Experts are, therefore, advising caution on importing US regulations wholesale. American systems warrant a closer look not merely because the FDA is set to open an open office in this country but because an agricultural partnership launched during the Bush regime is seeking to replicate American policies here through different forums. One such is the Indo-US Knowledge Initiative on Agriculture (KIA), which has just completed its first three-year phase. Kavitha Kuruganti, convener of the Coalition for a GM-Free India, finds that the KIA is focused not so much on technology transfer as on changes in India’s regulatory regime … With US multinationals such as Monsanto and Archer Daniels Midland Co on the KIA board, it is only to be expected that the companies will “drive as many changes as possible to suit their business interests”, she claims.
There is a strong body of opinion which says the KIA should be put under parliamentary scrutiny so that a proper assessment can be made of its contribution to Indian agriculture, specially to the small farmer. But this is an issue that could easily turn into an ideological debate and deflect attention from the key concerns on regulation.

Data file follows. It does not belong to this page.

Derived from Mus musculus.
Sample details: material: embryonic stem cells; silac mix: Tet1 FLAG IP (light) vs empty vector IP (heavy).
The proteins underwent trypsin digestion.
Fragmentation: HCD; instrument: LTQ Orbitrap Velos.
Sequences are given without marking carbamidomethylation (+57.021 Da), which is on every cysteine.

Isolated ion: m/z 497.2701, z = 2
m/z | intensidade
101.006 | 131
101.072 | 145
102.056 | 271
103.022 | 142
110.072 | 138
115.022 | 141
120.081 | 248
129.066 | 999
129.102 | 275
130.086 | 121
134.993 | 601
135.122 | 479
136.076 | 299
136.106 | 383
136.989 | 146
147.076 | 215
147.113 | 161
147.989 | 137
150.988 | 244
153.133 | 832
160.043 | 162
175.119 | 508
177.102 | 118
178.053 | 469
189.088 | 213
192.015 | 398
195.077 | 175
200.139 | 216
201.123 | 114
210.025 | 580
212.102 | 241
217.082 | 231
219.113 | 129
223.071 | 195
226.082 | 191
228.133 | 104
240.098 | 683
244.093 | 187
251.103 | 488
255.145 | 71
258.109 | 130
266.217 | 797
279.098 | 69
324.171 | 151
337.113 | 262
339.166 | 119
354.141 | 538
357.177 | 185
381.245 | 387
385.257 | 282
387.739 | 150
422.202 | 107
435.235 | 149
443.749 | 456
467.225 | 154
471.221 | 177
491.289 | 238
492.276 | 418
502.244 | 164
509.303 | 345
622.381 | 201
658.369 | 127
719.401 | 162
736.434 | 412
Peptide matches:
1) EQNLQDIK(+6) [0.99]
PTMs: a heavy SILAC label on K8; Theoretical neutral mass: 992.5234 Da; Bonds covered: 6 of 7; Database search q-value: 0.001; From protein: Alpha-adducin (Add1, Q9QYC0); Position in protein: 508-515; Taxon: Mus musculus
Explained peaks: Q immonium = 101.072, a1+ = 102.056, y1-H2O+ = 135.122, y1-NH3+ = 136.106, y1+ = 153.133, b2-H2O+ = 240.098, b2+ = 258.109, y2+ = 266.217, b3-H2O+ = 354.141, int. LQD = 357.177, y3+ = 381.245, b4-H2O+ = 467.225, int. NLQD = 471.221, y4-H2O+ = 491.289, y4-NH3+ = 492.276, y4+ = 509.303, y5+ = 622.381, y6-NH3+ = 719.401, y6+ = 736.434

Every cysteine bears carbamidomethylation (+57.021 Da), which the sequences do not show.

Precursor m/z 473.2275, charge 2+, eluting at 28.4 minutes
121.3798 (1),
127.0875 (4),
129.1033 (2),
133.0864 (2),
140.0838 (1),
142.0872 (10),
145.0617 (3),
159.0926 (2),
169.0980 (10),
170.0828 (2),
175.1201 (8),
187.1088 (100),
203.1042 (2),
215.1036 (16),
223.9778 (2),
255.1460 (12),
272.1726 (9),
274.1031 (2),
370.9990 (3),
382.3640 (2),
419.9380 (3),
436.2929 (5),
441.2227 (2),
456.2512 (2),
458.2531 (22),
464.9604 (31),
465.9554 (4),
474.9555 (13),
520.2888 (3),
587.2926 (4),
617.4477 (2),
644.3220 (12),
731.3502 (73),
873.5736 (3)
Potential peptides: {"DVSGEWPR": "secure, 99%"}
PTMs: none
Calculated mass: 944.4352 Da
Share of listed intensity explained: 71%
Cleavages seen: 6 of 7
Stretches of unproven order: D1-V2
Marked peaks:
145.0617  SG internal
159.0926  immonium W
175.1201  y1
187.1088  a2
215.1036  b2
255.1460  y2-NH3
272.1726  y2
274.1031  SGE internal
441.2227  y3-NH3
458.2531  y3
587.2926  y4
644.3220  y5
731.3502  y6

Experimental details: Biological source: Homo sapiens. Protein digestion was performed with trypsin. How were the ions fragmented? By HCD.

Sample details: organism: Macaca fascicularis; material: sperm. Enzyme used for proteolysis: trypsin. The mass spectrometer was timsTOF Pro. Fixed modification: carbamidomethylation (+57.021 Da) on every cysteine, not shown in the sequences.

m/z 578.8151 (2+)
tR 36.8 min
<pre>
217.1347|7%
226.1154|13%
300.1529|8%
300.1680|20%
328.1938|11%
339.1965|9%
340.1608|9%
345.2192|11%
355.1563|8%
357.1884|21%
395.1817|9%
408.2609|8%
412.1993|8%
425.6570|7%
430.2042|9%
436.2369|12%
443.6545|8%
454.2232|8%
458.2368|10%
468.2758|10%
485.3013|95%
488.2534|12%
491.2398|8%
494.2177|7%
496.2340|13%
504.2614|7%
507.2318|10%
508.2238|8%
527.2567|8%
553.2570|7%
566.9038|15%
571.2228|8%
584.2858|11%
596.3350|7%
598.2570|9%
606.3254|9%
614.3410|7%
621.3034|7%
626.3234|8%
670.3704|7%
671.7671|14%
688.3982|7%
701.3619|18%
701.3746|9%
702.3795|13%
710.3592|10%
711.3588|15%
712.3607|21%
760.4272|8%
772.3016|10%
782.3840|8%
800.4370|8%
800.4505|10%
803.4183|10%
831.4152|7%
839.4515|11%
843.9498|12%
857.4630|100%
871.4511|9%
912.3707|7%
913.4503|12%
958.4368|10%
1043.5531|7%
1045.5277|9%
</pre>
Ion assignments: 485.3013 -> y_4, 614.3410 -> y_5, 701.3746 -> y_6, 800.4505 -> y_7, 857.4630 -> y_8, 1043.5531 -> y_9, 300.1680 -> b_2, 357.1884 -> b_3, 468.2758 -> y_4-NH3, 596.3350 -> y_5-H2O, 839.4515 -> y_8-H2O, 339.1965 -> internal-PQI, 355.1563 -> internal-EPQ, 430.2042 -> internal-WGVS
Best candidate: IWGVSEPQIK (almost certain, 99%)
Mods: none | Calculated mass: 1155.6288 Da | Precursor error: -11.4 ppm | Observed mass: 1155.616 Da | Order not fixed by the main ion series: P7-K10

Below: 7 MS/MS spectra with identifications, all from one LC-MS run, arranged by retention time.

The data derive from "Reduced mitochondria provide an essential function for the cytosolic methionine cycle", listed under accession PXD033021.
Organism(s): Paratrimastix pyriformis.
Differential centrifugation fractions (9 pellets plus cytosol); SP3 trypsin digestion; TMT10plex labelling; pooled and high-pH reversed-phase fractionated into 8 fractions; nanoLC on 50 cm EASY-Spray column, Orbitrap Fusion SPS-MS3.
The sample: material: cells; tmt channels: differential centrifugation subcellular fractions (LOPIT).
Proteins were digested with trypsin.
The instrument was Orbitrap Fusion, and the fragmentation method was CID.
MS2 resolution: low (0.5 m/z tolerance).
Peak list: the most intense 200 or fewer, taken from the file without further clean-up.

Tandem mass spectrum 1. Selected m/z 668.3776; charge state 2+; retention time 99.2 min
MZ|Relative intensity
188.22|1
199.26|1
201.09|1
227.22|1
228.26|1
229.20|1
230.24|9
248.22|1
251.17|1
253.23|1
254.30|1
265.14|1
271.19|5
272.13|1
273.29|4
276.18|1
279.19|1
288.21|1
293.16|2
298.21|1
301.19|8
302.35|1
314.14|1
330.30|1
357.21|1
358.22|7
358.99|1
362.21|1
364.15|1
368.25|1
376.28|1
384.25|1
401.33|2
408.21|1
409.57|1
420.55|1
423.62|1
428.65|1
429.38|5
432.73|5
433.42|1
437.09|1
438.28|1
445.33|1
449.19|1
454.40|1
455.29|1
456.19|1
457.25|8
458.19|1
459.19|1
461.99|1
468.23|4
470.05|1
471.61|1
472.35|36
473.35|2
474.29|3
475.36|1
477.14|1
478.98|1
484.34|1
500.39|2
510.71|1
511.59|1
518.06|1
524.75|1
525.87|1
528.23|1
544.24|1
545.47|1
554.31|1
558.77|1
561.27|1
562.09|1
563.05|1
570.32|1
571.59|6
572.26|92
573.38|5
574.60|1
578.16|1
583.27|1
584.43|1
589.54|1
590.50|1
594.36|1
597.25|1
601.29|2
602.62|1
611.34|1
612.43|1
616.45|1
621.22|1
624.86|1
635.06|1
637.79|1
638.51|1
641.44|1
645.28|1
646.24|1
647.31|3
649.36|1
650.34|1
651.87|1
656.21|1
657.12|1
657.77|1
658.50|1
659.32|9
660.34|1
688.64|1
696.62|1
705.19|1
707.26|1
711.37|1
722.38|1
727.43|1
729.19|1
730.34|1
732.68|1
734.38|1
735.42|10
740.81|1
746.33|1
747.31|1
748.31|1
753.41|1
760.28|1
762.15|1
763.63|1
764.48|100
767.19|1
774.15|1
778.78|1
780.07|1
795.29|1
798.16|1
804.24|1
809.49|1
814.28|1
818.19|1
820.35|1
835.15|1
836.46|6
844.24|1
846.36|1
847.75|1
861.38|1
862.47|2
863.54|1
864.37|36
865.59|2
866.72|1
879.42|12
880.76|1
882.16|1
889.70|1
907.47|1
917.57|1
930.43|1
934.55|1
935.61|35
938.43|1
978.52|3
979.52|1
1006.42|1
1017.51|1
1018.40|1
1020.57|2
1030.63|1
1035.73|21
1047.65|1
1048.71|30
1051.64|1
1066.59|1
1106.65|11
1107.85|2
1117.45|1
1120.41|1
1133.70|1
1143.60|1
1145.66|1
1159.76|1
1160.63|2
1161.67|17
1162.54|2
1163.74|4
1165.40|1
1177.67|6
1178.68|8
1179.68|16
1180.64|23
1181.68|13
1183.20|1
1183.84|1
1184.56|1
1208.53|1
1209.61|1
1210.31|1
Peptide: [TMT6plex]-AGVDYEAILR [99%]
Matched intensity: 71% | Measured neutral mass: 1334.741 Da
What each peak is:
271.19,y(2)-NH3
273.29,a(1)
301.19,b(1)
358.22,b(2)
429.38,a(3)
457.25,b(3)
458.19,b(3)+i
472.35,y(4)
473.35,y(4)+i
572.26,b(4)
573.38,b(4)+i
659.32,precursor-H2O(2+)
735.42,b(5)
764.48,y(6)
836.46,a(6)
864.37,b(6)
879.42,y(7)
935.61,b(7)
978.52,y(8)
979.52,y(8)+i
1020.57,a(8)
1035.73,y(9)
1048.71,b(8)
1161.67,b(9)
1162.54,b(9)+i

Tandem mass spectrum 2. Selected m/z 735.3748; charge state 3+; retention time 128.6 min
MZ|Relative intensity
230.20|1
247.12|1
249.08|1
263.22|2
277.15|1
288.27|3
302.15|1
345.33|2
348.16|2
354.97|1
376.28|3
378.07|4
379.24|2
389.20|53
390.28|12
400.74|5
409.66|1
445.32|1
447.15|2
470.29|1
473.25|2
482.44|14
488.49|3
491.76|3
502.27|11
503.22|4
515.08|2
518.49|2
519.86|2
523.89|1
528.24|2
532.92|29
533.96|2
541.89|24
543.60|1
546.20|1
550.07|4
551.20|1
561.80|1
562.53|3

One worrying issue is whether revolving doors are opening up here, too. Making a presentation at a recent Delhi briefing of the International Service for the Acquisition of Agri-biotech Applications (ISAAA) along with its founder Clive James, was C D Mayee, one of India’s top agriculture scientists. Mayee is a director of the ISAAA, which describes itself as a not-for-profit organisation that “delivers the benefits of agricultural biotechnology to resource-poor farmers in developing countries.” However, among the 21 donors to ISAAA are a clutch of biotech seed companies which are seeking to expand their markets. These include Monsanto and Indian companies which come to the GEAC for approvals. Mayee is also co-chair of the regulatory body. Not a few believe there is a patent conflict of interest here. (via Latha Jishnu: Unwholesome regulations on food).
Latha Jishnu makes some very valid points – and flags issues that should concern all of us. A number of these issues will fly low, below the radar – and a combination of an outdated bureaucracy plus Big Business lobbying will see most of the agenda finally seeing the light of day!
Media, commentators, academia, analysts are busy with political parties and personalities. The shaping of the national agenda, is ignored – and left to chance and random outcomes.